CCPS facilities produced about 3,785 tons of trash and recycled 207 tons of materials in the 2022-2023 school year with a recycling rate of 5.2%, April Murphy, supervisor of operations for CCPS, said.

Program organizers are eyeing piloting a program in January that will study how well recycling at a high, middle and elementary school cafeteria can be operated. The various types of plastics used in food service call for a more nuanced approach when it comes to recycling, Murphy, said.   

The county government gave CCPS $17,000 to implement the program with $15,000 going to purchasing an additional 1,490 recycling bins for schools. The other $2,000 went toward promotional materials, including posters placed at the bins with pictures of the Do’s and Don’ts of the iRecycle Smart program. Another element of the program is the blue bin mascot, Mr. Chuck Itin, that will officially kick off the iRecycle Smart at the Charles County Fair on Friday, Sept. 15, and will be available to attend other community events.

CCPS facilities produced about 3,785 tons of trash and recycled 207 tons of materials in the 2022-2023 school year with a recycling rate of 5.2%, Murphy said.

The bins and posters will be placed next to trash cans giving people the opportunity to make the decision to recycle or throw something out. “Studies show that if given a choice, they will choose properly,” McCullough said. The success of the program calls for students, staff and community members to reevaluate the “chasing arrows” on items heading to the recycling bin and to reduce, reuse and rethink.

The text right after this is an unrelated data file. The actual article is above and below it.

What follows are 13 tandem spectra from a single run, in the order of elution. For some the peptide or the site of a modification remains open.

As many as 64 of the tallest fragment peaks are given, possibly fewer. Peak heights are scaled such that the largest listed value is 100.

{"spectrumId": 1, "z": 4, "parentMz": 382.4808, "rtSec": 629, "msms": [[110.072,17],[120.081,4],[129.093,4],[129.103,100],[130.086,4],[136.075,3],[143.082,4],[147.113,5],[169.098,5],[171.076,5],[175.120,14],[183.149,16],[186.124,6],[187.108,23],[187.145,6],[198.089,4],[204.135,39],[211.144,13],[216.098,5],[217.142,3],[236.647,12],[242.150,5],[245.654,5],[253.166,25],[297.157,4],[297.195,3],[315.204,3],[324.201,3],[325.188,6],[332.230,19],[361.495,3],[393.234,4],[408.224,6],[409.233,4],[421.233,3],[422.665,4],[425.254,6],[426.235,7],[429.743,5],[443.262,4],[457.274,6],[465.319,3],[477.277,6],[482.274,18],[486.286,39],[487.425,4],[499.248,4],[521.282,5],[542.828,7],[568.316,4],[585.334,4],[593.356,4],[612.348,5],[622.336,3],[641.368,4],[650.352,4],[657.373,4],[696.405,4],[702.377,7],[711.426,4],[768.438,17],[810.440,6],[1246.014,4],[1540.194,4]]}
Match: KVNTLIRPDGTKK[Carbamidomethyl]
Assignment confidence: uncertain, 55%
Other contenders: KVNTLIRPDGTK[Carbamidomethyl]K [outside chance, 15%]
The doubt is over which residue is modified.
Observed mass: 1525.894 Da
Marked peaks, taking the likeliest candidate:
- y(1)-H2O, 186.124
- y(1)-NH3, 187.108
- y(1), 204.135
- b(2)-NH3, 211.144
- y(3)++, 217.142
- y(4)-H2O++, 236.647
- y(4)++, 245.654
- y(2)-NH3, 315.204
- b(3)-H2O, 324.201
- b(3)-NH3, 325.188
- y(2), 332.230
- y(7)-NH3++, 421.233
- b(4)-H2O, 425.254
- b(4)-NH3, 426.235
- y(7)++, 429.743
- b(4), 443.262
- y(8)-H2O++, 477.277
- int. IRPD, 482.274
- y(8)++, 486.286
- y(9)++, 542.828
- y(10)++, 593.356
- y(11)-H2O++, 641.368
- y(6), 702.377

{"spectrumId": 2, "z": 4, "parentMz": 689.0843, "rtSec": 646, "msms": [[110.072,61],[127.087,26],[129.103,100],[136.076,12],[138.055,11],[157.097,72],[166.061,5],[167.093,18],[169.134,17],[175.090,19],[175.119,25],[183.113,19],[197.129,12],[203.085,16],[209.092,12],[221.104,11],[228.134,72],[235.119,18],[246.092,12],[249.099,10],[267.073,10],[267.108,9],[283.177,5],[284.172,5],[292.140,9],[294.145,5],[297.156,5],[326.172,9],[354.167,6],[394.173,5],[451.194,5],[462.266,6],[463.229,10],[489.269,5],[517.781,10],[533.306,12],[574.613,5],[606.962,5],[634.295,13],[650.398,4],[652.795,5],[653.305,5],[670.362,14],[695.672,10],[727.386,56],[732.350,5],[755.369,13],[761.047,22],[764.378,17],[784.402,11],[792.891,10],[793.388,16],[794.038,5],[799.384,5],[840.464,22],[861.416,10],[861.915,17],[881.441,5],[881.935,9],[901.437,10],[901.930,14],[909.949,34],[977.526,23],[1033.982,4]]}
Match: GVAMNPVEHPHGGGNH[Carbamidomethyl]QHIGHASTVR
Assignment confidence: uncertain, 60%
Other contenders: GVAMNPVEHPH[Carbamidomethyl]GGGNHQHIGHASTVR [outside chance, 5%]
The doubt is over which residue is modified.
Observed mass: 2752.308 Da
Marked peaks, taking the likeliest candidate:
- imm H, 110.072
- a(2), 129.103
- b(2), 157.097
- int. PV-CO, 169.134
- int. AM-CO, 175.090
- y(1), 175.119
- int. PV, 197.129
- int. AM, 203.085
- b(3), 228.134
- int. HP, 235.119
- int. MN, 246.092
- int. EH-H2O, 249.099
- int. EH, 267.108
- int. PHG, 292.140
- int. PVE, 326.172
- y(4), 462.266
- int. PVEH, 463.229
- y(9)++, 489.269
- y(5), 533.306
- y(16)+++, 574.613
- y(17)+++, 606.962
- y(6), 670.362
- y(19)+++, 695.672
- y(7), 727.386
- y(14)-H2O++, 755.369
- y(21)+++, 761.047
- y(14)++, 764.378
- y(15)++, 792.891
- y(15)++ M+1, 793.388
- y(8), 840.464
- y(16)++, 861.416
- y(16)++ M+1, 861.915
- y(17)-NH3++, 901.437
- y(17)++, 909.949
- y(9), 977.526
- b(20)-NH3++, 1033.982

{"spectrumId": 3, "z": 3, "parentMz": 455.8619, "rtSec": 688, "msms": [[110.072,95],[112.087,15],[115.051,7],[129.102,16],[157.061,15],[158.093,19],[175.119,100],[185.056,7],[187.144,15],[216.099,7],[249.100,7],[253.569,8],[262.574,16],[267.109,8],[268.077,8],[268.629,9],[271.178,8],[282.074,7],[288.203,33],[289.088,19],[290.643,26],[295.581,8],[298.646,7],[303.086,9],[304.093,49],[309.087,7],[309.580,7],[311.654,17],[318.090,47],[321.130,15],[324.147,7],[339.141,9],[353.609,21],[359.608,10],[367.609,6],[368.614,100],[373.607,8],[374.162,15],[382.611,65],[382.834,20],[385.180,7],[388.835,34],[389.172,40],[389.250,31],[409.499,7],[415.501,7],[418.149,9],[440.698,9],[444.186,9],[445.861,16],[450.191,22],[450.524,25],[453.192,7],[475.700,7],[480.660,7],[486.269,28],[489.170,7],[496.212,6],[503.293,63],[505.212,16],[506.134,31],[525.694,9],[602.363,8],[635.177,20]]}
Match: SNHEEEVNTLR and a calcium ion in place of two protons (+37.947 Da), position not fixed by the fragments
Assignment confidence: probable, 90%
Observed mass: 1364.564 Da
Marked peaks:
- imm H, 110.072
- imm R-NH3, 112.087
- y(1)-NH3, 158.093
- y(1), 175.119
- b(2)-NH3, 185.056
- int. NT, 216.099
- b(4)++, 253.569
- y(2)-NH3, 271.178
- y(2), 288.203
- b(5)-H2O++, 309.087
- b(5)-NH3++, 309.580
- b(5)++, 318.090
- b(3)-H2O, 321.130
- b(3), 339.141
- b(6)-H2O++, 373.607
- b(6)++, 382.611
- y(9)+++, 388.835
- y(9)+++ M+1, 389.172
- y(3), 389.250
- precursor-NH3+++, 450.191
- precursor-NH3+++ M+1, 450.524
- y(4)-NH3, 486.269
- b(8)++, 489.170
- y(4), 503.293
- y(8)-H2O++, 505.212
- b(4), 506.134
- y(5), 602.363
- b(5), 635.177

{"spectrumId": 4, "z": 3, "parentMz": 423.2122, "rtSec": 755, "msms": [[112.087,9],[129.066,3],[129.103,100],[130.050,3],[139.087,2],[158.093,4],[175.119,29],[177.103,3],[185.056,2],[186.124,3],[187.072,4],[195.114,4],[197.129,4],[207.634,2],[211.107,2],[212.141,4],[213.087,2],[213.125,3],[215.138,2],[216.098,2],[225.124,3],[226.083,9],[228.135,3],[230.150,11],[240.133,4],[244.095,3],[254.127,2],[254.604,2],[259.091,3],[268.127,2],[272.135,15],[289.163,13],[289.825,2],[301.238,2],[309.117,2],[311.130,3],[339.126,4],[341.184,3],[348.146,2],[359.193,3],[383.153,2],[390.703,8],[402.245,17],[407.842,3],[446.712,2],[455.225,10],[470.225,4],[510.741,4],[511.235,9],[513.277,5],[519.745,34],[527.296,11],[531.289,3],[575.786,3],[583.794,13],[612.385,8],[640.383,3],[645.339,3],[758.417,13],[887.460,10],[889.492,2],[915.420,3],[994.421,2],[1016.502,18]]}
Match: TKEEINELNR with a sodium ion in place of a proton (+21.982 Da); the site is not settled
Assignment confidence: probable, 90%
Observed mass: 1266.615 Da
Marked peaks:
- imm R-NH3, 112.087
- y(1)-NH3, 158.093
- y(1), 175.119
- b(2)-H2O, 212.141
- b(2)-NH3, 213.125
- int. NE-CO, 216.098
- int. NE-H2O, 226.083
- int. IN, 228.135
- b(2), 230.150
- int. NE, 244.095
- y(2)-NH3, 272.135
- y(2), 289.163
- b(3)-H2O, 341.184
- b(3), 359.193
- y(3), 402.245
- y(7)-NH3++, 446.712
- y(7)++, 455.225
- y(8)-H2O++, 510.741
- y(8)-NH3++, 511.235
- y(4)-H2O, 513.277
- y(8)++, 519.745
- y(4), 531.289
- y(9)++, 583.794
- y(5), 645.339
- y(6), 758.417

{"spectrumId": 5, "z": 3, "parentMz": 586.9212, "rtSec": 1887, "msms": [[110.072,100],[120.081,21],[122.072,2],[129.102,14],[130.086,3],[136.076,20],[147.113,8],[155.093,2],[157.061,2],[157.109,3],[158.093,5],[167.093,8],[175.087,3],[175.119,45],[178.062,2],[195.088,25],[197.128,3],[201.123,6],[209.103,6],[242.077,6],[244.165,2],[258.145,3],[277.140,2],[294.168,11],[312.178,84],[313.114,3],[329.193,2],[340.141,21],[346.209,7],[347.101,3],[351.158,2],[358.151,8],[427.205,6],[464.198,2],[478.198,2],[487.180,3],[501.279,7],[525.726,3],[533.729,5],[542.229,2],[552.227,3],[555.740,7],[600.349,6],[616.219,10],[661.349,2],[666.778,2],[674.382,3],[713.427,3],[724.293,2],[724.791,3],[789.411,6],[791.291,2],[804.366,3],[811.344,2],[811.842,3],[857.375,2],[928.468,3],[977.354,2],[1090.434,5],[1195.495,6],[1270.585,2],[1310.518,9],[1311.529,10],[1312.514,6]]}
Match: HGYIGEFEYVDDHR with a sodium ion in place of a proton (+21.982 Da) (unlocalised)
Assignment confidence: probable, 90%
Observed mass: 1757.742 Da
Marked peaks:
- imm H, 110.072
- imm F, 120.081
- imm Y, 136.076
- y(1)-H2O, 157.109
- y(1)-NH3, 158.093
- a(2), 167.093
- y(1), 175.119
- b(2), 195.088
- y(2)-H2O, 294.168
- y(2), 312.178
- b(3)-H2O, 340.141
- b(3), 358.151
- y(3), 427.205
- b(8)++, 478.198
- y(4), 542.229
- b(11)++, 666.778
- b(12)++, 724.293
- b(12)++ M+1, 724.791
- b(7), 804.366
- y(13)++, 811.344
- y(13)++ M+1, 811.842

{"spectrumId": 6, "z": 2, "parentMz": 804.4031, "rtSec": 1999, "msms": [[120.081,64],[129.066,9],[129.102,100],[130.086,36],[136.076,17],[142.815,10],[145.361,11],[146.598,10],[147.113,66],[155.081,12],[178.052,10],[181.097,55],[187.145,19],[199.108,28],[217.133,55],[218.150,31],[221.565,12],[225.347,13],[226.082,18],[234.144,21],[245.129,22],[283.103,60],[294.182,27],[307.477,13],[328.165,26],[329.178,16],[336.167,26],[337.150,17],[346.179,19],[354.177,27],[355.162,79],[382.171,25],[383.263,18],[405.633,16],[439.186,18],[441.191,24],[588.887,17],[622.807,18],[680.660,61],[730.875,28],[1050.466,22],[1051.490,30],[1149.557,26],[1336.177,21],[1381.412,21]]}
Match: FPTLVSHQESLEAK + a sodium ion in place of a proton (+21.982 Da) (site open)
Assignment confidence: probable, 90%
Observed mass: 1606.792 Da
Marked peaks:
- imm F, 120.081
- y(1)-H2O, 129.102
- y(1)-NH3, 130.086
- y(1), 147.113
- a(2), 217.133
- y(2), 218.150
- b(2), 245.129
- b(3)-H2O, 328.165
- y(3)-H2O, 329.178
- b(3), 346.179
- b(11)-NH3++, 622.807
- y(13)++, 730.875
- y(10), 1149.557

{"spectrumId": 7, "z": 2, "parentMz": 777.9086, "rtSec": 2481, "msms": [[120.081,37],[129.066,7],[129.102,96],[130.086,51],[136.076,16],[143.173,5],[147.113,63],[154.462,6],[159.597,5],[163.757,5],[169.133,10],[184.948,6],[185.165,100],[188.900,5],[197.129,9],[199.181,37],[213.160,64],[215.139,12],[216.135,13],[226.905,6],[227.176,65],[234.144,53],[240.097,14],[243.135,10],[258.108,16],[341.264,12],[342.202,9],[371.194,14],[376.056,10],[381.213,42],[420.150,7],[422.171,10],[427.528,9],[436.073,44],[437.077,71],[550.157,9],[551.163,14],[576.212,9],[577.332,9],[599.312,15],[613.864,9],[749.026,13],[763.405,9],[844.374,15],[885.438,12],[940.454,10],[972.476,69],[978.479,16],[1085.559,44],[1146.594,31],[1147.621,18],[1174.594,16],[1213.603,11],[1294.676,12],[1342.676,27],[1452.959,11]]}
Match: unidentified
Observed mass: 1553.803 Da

Videos have been produced with CCPS students to help others learn more about the iRecycle Smart campaign.

Elementary school-focused video.

Secondary school-focused video.


About CCPS

Charles County Public Schools provides 27,598 students in grades prekindergarten through 12 with an academically challenging education. Located in Southern Maryland, Charles County Public Schools has 37 schools that offer a technologically advanced, progressive and high quality education that builds character, equips for leadership and prepares students for life, careers and higher education.

The Charles County public school system does not discriminate on the basis of race, color, religion, national origin, sex, sexual orientation, gender identity, age or disability in its programs, activities or employment practices. For inquiries, please contact Kathy Kiessling, Title IX/ADA/Section 504 Coordinator (students) or Nikial M. Majors, Title IX/ADA/Section 504 Coordinator (employees/ adults), at Charles County Public Schools, Jesse L. Starkey Administration Building, P.O. Box 2770, La Plata, MD 20646; 301-932-6610/301-870-3814. For special accommodations call 301-934-7230 or TDD 1-800-735-2258 two weeks prior to the event.

CCPS provides nondiscriminatory equal access to school facilities in accordance with its Use of Facilities rules to designated youth groups (including, but not limited to, the Boy Scouts).